FF2011: Seizing 'The Day'
Dominic Monaghan talks trash talking amongst the ruins
By Richard Whittaker,
5:16PM, Tue. Sep. 27, 2011
When Guy Danella started producing The Day, he knew what he did not want to see again. "Out of all the post-apocalyptic movies," he said, "it seems only the idiots survive, and they love raping people and wearing shoulder pads and ski goggles, for whatever reason."
The result of that response is The Day, which is the antidote to every low-budget Waterworld wannabe. Directed by Douglas Aarniokoski (one of the most trusted assistant directors in the business and a regular with both Charles Band and Robert Rodriguez), it follows four high school friends and a stray they picked up in one 24 hour stretch years after some unstated global collapse.
This slab of end of the world blues made its local debut at Fantastic Fest on Saturday, and returns tonight (Sept. 27) for another screening. For screenwriter Lucas Passmore, the appeal of a post-apocalyptic road trip was simple. "You get a chance to be a superhero without having superpowers," he told Saturday's audience. "Of the 99% who died, you're the one who survived. You can't fly, and you can't shoot laser beams out of your eyes, but you have some inherent badassness."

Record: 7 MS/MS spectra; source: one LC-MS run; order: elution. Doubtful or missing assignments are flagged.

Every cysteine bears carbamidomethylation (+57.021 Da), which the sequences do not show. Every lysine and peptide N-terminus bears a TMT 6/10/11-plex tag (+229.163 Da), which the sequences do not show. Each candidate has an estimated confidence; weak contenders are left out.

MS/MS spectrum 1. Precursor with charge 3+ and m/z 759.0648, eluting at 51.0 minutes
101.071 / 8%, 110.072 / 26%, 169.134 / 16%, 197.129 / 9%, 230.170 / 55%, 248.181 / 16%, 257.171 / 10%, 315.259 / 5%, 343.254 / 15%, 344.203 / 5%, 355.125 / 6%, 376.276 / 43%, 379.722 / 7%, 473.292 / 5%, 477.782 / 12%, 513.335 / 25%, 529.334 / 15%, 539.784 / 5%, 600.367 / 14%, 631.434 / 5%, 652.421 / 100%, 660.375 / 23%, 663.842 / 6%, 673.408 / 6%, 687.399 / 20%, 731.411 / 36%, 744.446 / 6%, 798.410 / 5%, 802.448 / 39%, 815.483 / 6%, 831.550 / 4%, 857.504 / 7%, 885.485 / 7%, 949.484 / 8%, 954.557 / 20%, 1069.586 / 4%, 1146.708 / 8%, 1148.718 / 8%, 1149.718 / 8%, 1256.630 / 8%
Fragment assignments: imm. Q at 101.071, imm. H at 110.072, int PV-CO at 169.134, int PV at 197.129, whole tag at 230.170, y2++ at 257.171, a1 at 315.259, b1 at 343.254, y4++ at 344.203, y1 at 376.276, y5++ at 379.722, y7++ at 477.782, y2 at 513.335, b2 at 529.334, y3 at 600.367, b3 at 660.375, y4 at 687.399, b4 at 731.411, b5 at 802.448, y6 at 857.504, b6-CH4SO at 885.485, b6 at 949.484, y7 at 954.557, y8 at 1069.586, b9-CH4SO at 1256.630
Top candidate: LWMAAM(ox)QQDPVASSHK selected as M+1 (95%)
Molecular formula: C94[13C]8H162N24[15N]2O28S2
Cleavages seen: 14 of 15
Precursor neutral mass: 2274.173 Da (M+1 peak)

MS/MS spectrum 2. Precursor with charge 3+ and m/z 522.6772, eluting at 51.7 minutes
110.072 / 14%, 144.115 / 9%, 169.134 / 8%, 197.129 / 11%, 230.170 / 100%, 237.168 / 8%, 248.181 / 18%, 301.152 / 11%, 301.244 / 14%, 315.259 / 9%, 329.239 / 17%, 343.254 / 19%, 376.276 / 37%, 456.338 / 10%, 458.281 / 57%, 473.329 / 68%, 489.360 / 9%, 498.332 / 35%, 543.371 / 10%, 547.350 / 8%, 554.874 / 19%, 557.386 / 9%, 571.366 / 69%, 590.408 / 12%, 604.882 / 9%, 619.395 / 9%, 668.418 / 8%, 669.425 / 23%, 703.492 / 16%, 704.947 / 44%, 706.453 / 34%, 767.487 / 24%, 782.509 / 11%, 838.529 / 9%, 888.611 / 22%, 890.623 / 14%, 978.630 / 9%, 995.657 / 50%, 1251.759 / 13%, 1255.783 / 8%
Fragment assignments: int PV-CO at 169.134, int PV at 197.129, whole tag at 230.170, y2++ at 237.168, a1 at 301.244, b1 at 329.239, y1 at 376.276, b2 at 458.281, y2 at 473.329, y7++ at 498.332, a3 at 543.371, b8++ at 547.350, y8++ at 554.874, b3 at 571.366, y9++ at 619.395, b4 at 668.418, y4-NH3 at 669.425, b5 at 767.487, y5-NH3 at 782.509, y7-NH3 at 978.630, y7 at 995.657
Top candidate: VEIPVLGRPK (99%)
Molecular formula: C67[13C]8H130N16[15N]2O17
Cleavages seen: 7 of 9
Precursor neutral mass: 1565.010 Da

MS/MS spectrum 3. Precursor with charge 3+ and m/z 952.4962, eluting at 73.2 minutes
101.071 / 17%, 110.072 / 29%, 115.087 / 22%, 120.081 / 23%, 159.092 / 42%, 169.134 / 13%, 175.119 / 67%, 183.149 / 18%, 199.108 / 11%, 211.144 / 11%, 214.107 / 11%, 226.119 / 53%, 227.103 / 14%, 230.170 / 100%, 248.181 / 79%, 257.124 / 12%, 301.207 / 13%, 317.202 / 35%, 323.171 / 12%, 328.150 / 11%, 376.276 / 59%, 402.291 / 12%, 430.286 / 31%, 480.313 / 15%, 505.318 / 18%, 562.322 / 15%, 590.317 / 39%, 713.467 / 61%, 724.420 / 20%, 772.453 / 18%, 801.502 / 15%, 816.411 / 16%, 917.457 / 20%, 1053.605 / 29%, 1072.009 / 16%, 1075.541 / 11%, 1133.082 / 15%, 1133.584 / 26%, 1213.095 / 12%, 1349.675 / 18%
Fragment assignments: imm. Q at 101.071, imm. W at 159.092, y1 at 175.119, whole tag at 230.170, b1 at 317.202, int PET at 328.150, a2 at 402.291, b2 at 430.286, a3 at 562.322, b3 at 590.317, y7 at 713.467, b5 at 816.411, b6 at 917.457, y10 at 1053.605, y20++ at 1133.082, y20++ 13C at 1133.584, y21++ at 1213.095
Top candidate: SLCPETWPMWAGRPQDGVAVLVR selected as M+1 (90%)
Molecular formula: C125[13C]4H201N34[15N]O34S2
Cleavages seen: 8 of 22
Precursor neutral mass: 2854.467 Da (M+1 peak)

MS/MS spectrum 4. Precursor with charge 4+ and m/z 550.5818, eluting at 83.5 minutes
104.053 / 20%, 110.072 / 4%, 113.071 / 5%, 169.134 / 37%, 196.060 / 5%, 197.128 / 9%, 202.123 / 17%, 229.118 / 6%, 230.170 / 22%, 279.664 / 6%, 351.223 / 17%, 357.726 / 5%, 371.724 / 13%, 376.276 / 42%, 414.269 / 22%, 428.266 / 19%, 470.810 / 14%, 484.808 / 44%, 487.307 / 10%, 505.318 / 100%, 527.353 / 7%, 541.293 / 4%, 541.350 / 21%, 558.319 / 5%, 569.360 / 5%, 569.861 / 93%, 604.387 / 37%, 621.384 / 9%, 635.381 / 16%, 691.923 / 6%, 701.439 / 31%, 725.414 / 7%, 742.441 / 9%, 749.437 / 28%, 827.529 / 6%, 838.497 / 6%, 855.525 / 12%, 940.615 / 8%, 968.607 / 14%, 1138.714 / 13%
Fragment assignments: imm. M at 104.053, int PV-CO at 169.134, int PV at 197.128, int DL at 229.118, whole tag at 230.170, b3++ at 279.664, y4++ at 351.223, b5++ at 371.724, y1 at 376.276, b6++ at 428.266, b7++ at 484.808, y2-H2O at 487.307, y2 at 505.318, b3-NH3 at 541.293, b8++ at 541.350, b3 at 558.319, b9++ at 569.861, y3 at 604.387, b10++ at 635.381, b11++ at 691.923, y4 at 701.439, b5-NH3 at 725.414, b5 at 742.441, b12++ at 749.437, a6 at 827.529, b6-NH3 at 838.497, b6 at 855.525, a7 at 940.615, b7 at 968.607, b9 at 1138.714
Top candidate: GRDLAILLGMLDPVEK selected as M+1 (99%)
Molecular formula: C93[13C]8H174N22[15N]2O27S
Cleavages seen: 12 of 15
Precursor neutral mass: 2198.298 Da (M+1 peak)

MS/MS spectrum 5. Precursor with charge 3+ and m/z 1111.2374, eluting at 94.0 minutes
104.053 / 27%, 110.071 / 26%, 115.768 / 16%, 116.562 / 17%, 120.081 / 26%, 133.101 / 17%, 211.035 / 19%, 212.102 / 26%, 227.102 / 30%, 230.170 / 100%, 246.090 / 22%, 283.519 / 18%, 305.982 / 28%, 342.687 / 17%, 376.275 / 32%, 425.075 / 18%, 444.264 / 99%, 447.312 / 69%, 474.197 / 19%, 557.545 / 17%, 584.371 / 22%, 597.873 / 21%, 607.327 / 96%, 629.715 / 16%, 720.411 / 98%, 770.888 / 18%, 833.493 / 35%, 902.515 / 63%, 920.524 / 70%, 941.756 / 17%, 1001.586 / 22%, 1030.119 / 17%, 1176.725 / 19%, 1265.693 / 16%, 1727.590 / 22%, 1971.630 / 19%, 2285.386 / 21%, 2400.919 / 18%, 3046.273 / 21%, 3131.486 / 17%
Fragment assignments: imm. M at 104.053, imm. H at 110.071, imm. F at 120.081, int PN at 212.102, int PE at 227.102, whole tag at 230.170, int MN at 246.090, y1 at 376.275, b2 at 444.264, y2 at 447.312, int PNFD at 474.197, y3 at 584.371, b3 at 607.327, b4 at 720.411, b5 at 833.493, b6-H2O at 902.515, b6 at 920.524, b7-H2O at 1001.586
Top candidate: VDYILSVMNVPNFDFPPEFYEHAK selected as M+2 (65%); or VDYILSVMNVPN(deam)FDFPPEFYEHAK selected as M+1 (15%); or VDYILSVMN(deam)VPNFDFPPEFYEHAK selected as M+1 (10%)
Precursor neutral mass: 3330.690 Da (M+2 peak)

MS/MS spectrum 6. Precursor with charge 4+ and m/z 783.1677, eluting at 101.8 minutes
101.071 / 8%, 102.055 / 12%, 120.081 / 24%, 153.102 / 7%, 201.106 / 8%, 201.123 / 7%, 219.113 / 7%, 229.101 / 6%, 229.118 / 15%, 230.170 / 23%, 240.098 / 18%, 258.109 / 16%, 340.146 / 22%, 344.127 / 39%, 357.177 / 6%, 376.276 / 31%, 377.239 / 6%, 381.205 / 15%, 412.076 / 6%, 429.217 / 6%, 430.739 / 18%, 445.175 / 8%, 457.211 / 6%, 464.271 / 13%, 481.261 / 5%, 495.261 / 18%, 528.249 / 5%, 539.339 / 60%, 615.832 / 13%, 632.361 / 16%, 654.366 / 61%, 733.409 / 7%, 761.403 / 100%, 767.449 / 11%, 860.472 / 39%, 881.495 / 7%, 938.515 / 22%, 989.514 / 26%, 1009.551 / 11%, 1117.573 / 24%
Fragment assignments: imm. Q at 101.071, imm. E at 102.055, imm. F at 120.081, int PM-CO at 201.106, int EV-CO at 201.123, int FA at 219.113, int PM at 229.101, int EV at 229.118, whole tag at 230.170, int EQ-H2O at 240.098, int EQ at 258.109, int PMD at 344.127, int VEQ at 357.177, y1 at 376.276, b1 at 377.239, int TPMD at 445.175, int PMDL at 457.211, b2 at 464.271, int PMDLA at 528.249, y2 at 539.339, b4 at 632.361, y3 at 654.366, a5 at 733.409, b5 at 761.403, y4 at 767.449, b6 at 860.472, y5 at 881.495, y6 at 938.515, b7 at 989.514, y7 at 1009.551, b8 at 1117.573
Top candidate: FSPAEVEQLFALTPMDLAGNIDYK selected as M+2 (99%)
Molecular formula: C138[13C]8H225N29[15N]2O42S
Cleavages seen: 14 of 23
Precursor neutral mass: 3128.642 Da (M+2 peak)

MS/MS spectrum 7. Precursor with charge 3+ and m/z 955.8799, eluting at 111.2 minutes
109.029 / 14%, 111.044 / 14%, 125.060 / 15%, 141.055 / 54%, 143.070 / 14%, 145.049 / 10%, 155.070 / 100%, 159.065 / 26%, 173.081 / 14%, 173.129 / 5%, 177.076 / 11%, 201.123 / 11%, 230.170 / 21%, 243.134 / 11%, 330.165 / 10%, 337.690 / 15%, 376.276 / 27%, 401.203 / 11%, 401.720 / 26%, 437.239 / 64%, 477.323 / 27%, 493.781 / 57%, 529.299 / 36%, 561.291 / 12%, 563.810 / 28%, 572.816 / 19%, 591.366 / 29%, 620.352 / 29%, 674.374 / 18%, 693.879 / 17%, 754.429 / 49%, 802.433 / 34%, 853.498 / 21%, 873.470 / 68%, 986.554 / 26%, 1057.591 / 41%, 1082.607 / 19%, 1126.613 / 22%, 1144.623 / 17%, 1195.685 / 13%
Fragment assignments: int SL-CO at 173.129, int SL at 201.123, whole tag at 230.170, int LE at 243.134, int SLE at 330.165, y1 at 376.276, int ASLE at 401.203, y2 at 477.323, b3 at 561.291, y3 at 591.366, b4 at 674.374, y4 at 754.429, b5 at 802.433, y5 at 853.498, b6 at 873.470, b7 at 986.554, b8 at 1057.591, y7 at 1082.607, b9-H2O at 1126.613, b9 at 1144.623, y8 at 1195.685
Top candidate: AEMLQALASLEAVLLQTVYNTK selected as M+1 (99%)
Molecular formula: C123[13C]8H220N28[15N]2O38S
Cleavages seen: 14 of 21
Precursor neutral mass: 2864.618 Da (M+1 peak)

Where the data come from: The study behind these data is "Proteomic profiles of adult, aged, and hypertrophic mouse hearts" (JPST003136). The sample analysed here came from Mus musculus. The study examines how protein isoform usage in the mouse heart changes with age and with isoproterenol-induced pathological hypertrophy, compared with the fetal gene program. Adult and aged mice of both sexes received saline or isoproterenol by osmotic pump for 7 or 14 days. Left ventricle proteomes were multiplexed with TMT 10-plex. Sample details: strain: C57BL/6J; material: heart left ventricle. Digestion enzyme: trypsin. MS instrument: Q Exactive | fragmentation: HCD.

Part of The Day's fellowship is Dominic Monaghan (who was mentally preparing for his big mano-a-mano showdown with Lords of the Rings co-star Elijah Wood later that night.) He was looking relaxed as he explained why he signed on for the post-apocalyptic road trip. He said, "One of my favorite things about the script is how layered it all feels. I love the way that Luke doesn't explain what happened to us to get there, to the world. We're just all dealing with it."
While The Day has its fair share of action sequences (you can't survive Armageddon without beheading a few cannibals, right?) Danella said, "We tried to make it as normal as we can. We got rid of all the shoulder pads and goggles." The point, he added, is that "this is a glimpse of real people that, hopefully, you can relate to, and on a day-to-day basis you talk about random bullshit. It's not that interesting, really, so we tried to bury all that subtext beneath those characters. We talked a lot about who they are, what's going on, but we wanted to feel authentic, so you're thrown right into the movie and you should keep up."
Case in point: A pivotal but low-key conversation between Monaghan's character Rick and his old school friend Adam (an unrecognizable Shawn Ashmore.) Monaghan said, "Doug, the director, had run it with us a couple of times, and he just said, 'You know what? Just kind of say your stuff, but just find a place in the middle where you can find something to reminisce about, and he just rolled camera."
It is that kind of character beat that Monaghan said separates The Day than the billion Mad Max knockoffs. He said, "There is a longstanding relationship between those two characters, so it's good to see them, in these semi-moments of safety, revert to those things that boys tend to do when they're chilling out, which is just talk about tits."
Fantastic Fest presents The Day, Tuesday Sept. 27 at 8.45pm.